Quote:
Former Secretary of State Madeleine Albright -

When I came in as secretary, which was February 1997, there was no question that we knew about a variety of threats. I had, at the U.N., been involved with some of the issues to do with Sudan, where we were very concerned about the web of terrorist camps and support, et cetera, that were present in Sudan.

On actionable intelligence, I believed, and continue to believe, that the plant in Sudan was connected to this network that Osama bin Laden had had in Sudan and that it was an appropriate strike.

Let me go to the paragraph on the Sudanese choice: More difficult was the question of whether to strike other Al Qaida targets in Sudan. Two possible targets were identified in Sudan, including a pharmaceutical plant at which the president was told by his aides, they believed VX nerve gas was manufactured with Osama bin Laden's financial support. Indeed, even before the embassy bombings, NSC counterterrorism staff had been warning about this plant.

Quote:
Commission Executive Director Philip Zelikow -

Let me go to the paragraph on the Sudanese choice: More difficult was the question of whether to strike other Al Qaida targets in Sudan. Two possible targets were identified in Sudan, including a pharmaceutical plant at which the president was told by his aides, they believed VX nerve gas was manufactured with Osama bin Laden's financial support. Indeed, even before the embassy bombings, NSC counterterrorism staff had been warning about this plant.

Yet on August 11th, the NSC staff senior director for intelligence advised National Security Adviser Berger that the bottom line was that we will need much better intelligence on this facility before we seriously consider any options.

By the early morning hours of August 20th, when the president made his decision, his policy advisers concluded that enough evidence had been gathered to justify the strike.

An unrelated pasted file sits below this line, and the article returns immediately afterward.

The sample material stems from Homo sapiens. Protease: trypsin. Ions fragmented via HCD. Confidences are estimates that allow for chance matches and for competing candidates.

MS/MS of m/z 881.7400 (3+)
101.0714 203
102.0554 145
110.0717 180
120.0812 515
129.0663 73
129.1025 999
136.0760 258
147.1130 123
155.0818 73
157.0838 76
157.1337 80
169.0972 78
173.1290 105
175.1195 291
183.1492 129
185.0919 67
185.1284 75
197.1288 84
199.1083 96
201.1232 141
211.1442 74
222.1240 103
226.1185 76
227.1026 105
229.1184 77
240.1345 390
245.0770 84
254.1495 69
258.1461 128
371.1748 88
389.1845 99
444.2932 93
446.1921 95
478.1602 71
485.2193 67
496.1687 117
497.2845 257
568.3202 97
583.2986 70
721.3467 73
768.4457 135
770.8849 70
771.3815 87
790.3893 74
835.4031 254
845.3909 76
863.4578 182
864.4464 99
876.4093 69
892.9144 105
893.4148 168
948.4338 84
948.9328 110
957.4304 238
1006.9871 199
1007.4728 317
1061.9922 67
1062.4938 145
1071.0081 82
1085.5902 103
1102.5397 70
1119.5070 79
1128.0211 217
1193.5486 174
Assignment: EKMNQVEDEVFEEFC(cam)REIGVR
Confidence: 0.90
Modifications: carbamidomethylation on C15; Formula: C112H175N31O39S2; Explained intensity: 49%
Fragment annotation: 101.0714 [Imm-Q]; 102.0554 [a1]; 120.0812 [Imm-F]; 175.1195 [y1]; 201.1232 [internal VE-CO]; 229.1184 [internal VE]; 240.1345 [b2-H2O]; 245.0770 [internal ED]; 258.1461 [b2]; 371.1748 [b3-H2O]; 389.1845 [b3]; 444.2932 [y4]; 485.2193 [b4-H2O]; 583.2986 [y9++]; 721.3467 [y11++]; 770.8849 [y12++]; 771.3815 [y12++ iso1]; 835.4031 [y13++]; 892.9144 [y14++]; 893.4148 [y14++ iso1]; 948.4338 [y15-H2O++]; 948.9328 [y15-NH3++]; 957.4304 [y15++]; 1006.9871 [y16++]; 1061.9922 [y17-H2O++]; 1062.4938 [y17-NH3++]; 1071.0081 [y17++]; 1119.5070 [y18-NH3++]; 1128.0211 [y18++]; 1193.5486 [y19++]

DCI Tenet and National Security Advisor Berger told us that. Based on what they know today, they still believe they made the right recommendation and that the president made the right decision. We have encountered no dissenters among his top advisers.

This strike was launched on August 20th. The missiles hit their intended targets, but neither bin Laden or any other terrorist leaders were killed. The decision to destroy the plant in Sudan became controversial.


I can't find the 9/11 Commission Hearing day two transcript but Richard Clarke DEFINITELY said the plant was not your average asprin factory either.

Are they all lying...under oath? Now I am really confused...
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Old 25th March 2004, 02:43 PM   #26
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Quote:
Originally posted by Badger
Ah, yes, Fool. Talisman Energy.

They purchased interests from an Arab oil company (arak?) in about 1998, worked them a bit, and sold their interests to a large Indian oil company in 2003.

I hope you don't mean to imply that those 5 years of participation in the development of energy resources in the area are the root cause of the current situation there.
Of course I blame those sneaky underhanded Canadians. They are commited to a program of world domination. I blame them entirely for everything.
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Old 25th March 2004, 02:44 PM   #27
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Quote:
Originally posted by zenith-nadir

I can't find the 9/11 Commission Hearing day two transcript but Richard Clarke DEFINITELY said the plant was not your average asprin factory either.

Are they all lying...under oath? Now I am really confused...
Damned if I can remember where I heard it, it was so long ago... maybe it was the prolonged silence that followed the initial questions that led people to assume it was a misidentified target. My recollection is that the attack was on a bona-fide pharmaceutical plant.